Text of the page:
The Typical College Graduate Is Changing—Now Younger, More Women
The makeup of Americans with college degrees is changing: They're getting older, women are better represented, and in general there are more graduates, according to the Census Bureau. Some 30 percent of adults now hold bachelor's degrees, and nearly 11 percent have a graduate degree.
“This is an important milestone in our history,” Census Bureau Director Robert Groves said in a press release. “For many people, education is a sure path to a prosperous life. The more education people have the more likely they are to have a job and earn more money, particularly for individuals who hold a bachelor's degree.”
In terms of gender, the numbers of men and women who hold bachelor's degrees are now nearly equal, with men still holding a minor lead. Significantly, the New York Times noted an accompanying report [PDF] from the American Community Survey, another Census Bureau project, which shows that women are also making gains in science and engineering fields of study, which have historically been dominated by men.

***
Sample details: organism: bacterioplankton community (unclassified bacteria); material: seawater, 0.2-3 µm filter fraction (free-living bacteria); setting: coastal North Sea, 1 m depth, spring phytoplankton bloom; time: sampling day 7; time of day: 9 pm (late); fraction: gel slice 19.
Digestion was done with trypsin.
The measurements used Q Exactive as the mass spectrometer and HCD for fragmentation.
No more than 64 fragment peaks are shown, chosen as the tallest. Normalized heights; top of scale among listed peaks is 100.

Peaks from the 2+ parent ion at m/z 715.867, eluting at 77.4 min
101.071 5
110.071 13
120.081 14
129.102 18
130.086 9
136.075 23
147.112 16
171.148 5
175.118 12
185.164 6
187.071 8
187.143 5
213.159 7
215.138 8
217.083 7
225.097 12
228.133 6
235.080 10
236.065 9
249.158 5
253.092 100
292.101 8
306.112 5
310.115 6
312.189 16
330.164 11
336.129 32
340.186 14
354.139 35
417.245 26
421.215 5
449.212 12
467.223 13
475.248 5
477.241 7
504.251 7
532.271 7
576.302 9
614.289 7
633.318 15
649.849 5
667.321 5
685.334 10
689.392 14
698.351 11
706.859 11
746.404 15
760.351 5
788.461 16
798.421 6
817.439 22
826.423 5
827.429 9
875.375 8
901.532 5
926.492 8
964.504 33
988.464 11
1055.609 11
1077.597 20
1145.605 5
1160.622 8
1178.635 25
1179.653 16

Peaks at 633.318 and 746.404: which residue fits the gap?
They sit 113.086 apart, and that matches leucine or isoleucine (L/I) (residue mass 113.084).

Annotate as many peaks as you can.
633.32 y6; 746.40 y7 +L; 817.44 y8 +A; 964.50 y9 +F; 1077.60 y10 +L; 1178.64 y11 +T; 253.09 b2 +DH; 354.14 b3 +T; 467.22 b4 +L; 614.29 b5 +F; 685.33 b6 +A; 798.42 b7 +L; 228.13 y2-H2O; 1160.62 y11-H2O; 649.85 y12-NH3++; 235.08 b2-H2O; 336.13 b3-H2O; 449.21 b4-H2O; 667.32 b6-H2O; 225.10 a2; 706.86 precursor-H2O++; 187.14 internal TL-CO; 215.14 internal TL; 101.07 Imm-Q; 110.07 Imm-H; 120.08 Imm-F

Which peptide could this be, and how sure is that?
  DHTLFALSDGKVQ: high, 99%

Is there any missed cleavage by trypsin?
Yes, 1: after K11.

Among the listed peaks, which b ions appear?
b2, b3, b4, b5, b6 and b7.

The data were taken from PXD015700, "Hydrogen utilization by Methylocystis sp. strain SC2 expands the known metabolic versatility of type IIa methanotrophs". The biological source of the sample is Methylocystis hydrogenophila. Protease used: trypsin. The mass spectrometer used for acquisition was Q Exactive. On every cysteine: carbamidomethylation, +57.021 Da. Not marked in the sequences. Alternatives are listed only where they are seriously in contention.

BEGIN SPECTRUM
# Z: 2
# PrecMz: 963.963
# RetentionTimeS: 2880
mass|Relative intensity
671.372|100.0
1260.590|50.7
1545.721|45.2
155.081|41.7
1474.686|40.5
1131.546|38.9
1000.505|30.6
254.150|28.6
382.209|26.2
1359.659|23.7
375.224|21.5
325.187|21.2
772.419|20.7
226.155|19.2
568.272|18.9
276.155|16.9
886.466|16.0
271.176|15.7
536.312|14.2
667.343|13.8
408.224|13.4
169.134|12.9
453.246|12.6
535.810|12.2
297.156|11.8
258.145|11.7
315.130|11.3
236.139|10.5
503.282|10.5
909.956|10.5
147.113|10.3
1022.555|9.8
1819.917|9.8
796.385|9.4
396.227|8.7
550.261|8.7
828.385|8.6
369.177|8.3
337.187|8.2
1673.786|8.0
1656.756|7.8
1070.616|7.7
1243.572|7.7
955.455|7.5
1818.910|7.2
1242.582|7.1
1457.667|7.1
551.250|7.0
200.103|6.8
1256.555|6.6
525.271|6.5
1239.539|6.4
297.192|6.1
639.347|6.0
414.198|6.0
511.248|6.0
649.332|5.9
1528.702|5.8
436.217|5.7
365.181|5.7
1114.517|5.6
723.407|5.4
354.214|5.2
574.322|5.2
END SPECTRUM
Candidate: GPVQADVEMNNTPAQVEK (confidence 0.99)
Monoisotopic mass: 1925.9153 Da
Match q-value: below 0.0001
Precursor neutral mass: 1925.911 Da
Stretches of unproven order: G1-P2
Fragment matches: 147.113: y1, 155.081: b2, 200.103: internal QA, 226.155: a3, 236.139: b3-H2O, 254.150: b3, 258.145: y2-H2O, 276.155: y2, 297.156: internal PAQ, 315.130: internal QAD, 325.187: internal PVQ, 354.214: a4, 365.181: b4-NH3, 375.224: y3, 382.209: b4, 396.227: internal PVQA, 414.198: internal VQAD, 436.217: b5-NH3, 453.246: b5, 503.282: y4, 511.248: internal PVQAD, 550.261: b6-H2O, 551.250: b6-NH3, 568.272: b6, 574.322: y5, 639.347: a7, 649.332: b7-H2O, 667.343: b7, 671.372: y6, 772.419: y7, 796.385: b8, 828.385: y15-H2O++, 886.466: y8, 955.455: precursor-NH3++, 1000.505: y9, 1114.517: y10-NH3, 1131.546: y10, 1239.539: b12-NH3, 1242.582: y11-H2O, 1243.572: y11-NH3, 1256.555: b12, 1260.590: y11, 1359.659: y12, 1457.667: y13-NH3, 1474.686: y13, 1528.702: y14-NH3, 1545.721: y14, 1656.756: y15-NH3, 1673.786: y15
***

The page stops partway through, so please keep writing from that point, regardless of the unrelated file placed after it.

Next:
Older Americans with degrees are more difficult to replace, and many are still working by or after traditional retirement age, which is reflected in high employment numbers in that age group. Demographer William Frey, who reviewed the data, told the Chillicothe Gazette that the aging skilled workforce is significant, and should be factored into policy.
“The fact that a substantial segment of today's older workers are more educated and experienced accounts for their taking fewer employment hits,” he said. “It suggests the wisdom of formulating government policies and incentives to keep these well-educated seniors in the labor force beyond the traditional retirement age of 65.”
Looking at a limited pool of jobs, though, an aging workforce has the potential to depress the economy by making it more difficult for young people who start careers.
While greater proportions of black and Latino individuals are now earning degrees, those groups are trailing educational achievement among whites by an increasing margin.
The Census Bureau is a government agency tasked by the Constitution to gather demographic and economic information about people living in the United States. The Bureau attempts to count the number of residents of the country every ten years, most recently in 2010.
Jon Christian is a reporter with Campus Progress. Follow him on Twitter @Jon_Christian.